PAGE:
Dance marathon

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Marathon dancing, 1923

Dance marathons are events in which people dance or walk to music for an extended period of time. They started as dance contests in the 1920s and developed into entertainment events during the Great Depression in the 1930s. Well before the development of "reality shows", dance marathons blurred the line between theatre and reality. Also known as endurance contests, dance marathons attracted people to compete as a way to achieve fame or win monetary prizes.[1][2] A 1969 film about the fad, They Shoot Horses, Don't They?, based on the 1935 novel of the same title written by Horace McCoy, who was a bouncer at several such marathons,[3] popularized the idea and prompted students at Northwestern University, Pennsylvania State University, Indiana University, Ohio State University and the University of Florida to create charity dance marathons.[citation needed]

1920s and 1930s[edit]

Dance marathons, endurance movement contests and derbies can be traced all the way back to 1364 in London and became very popular in the United States during the depression years.[4] The popularity of dance marathons began in 1923 when a 32-year-old woman named Alma Cummings danced continuously for 27 hours with six different partners. It wasn't long after Miss Cummings established her record that dance marathons became popular in the United States. These marathons would last anywhere from a few hours to a couple days. Although initially the intent to participate was to break Cummings's record, later on people started competing to win different prizes. [5] Prizes could range from money to even some stars who were trying to seek publicity.[6] The rules of the marathon were that the participants could not fall asleep, although, some marathons would allow one part of the team to sleep as long as the other member held them up. It was important for the team to continue to keep moving because if they stopped they would be disqualified from the contest.[7] Contestants were only allowed to leave the dance floor for hygienic or medical purposes, changing their clothing, or anything along those lines.[8] Oftentimes the type of music played at these dance marathons would change throughout the marathon. It would be a mix of slow and upbeat music so that it would give the contestants breaks and also keep them going and energized.[9] People were allowed to come in and watch the marathon and the different contestants compete to win. There was a cost to get into the marathon; often, spectators could pay twenty-five cents to watch the marathon as long as they wished.[10]

Dance Marathons were a huge hit during the Great Depression because it allowed people to get out and do things that they enjoyed doing. Contestants and spectators oftentimes would get involved with the contest because it provided them food, shelter and the prospect of earning a cash prize.[11] This was a huge deal during the Great Depression because so many people were struggling to get along that since the contest provided food it was a meal for people who didn't know how else to survive. Also the marathons allowed the spectators to feel a bit of superior watching the contestants stumble around the dance floor while they were exhausted.[12] While so many people were supporting the marathons because it was a source of entertainment, there were different groups that were opposed by the marathons. Different groups did not like what the marathons were doing to the different dancers that were taking part in the marathons. Movie theater owners, church groups, and women's groups were some that were opposed by the marathons.[13] This was because the marathons were taking away revenues from the movie theaters because people were paying to watch the contests instead of attending films. Churches were unhappy with the way that the contestants danced with each other because it was not socially acceptable during this time period, and women's groups were upset because they thought it was unethical to charge spectators to go watch the dancers humiliate themselves.[14] Seattle passed an ordinance prohibiting dance marathons in city limits in 1928 when a Seattle woman attempted suicide after competing in a 19-day marathon and placed only fifth.[15] Many other states followed with the ordinance shortly after. Dance marathons were extremely popular but also were dangerous. During a dance marathon in the 1920s, a man named Homer Morehouse was the first contestant to kick off the marathon, but after dancing for 87 hours he collapsed from exhaustion and died on the dance floor.[16]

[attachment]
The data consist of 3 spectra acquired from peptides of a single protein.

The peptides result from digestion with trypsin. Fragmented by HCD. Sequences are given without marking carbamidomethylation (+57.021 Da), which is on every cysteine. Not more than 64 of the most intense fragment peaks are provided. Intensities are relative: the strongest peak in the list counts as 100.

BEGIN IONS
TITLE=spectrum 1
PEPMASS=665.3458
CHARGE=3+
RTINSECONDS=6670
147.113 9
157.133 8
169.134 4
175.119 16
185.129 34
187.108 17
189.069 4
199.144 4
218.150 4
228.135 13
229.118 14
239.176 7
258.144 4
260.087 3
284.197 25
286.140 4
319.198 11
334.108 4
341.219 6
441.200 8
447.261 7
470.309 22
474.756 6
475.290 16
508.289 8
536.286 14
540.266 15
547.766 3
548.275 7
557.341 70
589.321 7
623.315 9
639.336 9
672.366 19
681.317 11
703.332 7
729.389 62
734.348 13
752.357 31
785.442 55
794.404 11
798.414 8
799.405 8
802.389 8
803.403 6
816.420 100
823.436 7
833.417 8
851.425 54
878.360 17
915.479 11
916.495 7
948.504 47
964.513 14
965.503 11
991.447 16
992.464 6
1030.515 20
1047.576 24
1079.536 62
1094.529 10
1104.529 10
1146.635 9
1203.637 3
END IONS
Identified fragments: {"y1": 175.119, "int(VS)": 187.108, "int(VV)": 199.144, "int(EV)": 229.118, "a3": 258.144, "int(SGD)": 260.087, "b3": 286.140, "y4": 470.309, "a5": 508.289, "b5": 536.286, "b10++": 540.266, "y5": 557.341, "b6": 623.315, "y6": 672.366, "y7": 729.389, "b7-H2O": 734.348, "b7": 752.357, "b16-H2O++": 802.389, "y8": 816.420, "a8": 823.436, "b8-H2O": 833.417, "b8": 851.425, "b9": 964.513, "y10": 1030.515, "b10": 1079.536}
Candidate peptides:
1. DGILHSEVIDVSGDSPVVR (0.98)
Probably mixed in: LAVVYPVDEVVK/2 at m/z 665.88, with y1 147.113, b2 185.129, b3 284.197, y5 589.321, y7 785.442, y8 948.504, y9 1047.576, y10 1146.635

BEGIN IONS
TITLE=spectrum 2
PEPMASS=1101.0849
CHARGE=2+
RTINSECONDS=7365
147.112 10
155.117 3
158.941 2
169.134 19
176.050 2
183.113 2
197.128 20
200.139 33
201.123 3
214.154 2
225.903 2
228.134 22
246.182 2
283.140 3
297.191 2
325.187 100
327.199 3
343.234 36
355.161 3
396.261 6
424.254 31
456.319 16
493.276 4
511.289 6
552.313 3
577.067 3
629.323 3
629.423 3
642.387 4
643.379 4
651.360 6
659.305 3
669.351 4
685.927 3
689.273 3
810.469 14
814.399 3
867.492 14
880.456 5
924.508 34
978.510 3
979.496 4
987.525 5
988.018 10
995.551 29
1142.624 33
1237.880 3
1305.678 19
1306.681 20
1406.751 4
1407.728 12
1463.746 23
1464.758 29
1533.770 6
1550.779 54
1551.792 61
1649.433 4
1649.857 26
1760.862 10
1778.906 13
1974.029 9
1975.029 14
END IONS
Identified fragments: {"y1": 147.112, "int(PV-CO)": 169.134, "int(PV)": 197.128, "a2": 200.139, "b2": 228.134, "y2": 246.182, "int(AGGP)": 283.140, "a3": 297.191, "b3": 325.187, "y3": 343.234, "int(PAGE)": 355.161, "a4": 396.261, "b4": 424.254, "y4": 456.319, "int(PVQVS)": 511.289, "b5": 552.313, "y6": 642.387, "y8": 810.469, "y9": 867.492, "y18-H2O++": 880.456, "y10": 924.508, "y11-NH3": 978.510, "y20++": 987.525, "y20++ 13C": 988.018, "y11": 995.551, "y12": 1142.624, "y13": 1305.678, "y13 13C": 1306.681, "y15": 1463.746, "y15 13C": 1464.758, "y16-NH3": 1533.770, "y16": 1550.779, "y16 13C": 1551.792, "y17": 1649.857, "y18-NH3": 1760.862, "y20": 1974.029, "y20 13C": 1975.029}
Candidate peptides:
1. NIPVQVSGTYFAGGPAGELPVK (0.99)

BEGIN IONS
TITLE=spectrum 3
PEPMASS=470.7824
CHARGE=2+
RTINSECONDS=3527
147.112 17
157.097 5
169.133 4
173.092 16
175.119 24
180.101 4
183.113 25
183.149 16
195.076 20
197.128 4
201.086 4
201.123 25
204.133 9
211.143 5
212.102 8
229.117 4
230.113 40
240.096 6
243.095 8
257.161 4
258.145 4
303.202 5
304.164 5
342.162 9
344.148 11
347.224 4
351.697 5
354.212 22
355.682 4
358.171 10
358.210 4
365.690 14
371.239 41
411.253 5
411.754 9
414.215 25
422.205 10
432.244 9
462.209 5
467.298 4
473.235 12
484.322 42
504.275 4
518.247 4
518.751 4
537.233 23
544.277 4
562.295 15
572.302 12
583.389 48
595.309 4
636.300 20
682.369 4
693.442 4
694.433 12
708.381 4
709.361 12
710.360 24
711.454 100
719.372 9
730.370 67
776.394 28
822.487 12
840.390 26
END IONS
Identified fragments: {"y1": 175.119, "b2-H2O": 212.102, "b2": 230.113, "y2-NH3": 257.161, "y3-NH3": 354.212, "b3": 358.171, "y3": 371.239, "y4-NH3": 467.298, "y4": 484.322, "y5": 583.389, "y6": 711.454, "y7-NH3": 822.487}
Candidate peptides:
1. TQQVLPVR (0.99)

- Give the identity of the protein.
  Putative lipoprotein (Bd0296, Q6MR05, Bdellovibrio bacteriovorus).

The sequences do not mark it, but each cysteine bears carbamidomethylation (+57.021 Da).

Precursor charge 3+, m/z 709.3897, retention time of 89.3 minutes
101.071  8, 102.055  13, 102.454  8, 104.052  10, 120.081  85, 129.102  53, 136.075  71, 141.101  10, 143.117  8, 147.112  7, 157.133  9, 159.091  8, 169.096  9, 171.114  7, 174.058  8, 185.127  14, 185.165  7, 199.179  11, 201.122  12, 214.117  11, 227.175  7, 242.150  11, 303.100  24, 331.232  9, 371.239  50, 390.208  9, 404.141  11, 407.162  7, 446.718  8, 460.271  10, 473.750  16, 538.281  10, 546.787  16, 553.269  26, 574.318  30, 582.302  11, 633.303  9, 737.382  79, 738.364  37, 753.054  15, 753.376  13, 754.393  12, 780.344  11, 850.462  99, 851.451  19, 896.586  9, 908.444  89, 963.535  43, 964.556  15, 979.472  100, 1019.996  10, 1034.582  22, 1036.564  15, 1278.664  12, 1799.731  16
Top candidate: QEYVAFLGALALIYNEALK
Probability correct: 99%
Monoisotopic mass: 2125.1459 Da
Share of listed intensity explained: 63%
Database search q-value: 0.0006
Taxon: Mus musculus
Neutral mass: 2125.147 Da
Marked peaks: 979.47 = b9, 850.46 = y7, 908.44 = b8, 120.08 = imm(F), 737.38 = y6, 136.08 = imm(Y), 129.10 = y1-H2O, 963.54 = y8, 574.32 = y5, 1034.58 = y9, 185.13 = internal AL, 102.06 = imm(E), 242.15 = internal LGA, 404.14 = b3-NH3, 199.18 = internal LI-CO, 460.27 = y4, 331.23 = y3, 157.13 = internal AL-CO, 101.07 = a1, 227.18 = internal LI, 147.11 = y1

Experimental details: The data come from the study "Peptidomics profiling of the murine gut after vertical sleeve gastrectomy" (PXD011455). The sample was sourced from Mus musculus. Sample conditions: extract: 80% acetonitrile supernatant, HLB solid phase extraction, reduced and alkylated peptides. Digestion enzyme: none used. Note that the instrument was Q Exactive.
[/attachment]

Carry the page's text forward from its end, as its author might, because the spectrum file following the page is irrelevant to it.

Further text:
Charity dance marathons[edit]

There are over 250 schools (colleges and high schools) nationwide that participate in dance marathons of some sort to raise money for the Children's Miracle Network.[17] Each year, students from different schools organize and host different types of dance marathon events in which participants stand on their feet for 12–40 hours straight. Dance Marathon's mission statement is "We dance for those who can't".[18]

A modern charity dance marathon at Pennsylvania State University

The Penn State IFC/Panhellenic Dance Marathon, commonly referred to as 'THON, is a 46-hour-long dance marathon that takes place every February at the Pennsylvania State University with the purpose of raising money to combat children's cancer. It was started in 1973 by the University's Interfraternity Council and Panhellenic Council, and in its first year, more than $2,000 was raised, with 39 couples dancing for 30 hours straight. Today, it is the largest student-run philanthropy in the world[19][20] with $9,563,016.09 having been raised at the 2011 event, pushing the overall money total since 1977 to over $127 million. In February 2013, THON helped raise $12,374,034.46 and in 2014, THON raised $13,343,517.33.[21] The money that is raised is donated to The Four Diamonds Fund, a charity devoted to defeating pediatric cancer through research and caring for patients at the Penn State Hershey Medical Center Children's Hospital. Today, Penn State's THON has raised over $100,000,000 towards cancer research.

In 2013, the 23rd annual Indiana University Dance Marathon (IUDM) raised $2,622,123.21 for Riley Hospital for Children in Indianapolis.[22] To date, the 36-hour IUDM has raised over $17 million for the Ryan White Infectious Disease Center at Riley.[23]